Salmon and Sterling Nuclear Test Sites, Mississippi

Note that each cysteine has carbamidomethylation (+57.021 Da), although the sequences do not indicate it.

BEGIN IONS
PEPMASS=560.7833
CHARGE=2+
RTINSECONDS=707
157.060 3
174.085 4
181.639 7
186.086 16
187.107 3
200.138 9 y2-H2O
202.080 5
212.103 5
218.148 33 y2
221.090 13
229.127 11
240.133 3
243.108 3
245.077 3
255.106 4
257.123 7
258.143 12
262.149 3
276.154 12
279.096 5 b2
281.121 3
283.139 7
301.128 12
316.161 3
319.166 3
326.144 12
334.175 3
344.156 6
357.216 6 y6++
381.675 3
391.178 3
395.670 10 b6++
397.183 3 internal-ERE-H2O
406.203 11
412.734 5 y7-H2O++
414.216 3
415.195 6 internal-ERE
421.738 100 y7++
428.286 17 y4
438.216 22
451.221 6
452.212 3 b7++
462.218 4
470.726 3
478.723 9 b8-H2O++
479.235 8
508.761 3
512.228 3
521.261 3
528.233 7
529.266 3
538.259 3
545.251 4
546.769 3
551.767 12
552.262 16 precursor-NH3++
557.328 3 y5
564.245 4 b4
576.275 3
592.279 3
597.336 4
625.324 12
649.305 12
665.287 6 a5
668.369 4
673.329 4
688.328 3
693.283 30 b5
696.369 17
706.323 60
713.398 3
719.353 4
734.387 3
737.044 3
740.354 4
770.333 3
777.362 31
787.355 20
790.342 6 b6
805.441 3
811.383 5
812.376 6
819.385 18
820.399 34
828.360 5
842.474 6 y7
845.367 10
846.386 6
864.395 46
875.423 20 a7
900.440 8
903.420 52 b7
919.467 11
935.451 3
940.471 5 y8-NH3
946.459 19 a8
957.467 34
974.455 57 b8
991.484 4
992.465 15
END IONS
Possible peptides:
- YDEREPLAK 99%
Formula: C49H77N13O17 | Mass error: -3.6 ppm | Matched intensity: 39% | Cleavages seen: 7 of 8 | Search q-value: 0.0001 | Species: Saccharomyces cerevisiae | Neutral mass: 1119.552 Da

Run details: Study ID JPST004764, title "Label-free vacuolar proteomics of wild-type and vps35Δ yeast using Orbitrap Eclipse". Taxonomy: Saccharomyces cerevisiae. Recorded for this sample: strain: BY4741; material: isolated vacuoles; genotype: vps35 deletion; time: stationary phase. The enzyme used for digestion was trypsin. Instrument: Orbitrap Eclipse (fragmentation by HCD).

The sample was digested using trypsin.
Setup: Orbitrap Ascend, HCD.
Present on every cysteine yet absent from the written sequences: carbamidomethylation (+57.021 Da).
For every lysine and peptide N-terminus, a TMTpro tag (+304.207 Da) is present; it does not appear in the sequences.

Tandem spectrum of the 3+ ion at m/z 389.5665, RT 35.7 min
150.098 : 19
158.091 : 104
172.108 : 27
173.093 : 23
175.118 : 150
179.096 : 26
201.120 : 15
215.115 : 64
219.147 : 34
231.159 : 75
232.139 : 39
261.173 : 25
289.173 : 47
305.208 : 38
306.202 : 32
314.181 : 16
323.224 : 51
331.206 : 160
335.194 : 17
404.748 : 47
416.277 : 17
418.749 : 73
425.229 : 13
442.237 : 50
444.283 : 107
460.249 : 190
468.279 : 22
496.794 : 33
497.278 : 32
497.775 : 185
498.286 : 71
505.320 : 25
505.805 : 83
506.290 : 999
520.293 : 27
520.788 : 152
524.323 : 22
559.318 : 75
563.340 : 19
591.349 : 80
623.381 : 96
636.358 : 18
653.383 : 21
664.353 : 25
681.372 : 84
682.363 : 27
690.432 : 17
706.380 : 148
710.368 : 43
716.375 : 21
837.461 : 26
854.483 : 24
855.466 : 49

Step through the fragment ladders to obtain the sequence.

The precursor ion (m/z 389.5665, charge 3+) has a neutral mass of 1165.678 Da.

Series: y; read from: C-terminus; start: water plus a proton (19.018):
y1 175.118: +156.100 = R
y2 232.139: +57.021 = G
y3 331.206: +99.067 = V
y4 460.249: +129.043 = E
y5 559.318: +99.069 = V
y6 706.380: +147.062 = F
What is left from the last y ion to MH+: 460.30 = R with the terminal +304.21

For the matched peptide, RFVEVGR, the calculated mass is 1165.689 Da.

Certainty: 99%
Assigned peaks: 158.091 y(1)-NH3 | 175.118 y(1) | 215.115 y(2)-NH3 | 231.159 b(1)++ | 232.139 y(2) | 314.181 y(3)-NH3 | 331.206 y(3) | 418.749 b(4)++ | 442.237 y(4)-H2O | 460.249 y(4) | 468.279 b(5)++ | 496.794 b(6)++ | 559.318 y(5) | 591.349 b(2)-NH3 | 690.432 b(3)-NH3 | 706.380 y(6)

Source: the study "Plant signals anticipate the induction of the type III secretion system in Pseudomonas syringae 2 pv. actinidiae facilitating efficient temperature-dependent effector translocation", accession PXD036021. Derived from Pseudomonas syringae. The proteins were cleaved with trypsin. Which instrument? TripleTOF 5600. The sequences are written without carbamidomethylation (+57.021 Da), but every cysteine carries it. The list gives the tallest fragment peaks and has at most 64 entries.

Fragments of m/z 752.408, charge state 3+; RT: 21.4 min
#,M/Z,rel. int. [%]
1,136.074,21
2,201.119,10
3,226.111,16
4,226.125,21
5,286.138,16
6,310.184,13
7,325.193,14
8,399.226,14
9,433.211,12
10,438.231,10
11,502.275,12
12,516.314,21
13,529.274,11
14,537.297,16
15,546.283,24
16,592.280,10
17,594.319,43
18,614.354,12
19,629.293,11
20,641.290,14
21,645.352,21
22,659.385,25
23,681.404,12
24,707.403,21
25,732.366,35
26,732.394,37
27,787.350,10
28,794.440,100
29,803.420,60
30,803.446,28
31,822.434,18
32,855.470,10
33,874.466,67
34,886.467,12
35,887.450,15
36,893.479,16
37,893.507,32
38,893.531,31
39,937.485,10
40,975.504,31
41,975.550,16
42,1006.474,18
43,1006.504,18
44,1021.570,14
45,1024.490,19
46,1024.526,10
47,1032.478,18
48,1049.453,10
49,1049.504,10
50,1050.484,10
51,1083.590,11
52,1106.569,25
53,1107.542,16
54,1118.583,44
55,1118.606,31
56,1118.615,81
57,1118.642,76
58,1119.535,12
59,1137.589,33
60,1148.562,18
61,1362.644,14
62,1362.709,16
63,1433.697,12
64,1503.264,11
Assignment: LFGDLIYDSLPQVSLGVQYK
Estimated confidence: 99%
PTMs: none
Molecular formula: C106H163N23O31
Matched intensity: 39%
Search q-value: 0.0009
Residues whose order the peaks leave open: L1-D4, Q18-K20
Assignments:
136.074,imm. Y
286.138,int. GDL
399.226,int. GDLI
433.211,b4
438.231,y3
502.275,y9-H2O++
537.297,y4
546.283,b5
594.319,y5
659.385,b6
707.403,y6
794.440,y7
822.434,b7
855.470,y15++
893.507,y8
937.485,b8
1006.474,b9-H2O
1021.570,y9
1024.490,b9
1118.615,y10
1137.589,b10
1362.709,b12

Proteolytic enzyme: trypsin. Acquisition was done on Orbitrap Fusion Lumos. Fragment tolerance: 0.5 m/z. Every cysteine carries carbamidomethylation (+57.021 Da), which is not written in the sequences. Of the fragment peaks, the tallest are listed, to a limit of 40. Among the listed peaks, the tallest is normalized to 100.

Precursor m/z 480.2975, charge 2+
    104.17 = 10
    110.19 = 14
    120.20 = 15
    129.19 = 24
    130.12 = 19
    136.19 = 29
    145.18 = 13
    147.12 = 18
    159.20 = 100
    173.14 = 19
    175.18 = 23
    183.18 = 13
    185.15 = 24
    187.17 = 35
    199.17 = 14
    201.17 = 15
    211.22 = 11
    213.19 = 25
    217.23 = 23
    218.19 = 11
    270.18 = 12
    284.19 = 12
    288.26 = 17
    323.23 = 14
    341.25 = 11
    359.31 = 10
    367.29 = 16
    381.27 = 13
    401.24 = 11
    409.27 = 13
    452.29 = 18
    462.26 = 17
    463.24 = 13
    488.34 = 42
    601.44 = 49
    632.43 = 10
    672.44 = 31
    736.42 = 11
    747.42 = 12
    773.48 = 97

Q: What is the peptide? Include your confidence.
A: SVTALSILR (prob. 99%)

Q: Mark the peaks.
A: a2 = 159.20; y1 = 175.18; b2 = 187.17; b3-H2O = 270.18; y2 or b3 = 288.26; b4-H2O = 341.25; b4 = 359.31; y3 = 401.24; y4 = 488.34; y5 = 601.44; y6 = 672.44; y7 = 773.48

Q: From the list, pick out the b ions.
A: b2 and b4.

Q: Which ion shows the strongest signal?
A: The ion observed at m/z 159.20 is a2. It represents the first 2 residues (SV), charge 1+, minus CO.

Two nuclear detonations were performed in a subterranean salt dome formation in Mississippi, as part of a 1960's Atomic Energy Commission Test. The test program, called Project Dribble, called for creating an underground cavity using a nuclear bomb, then later detonating a second nuclear device, as well as two gas explosives, inside the cavity. The purpose of the test was to measure the patterns of the shock waves generated by the explosions, to be better able to detect and calculate yields of similar underground tests that might be performed by the USSR. The first detonation, to form the cavity, code-named Salmon, took place in 1964 using a 5.3 kiloton bomb, placed at the bottom of a sealed 2,710-foot shaft. The second nuclear blast, a relatively small 0.38 kilotons yield shot code-named Sterling, was exploded within Salmon's 110-foot diameter cavity more than two years later. The two conventional explosives shots were performed in 1969 and 1970.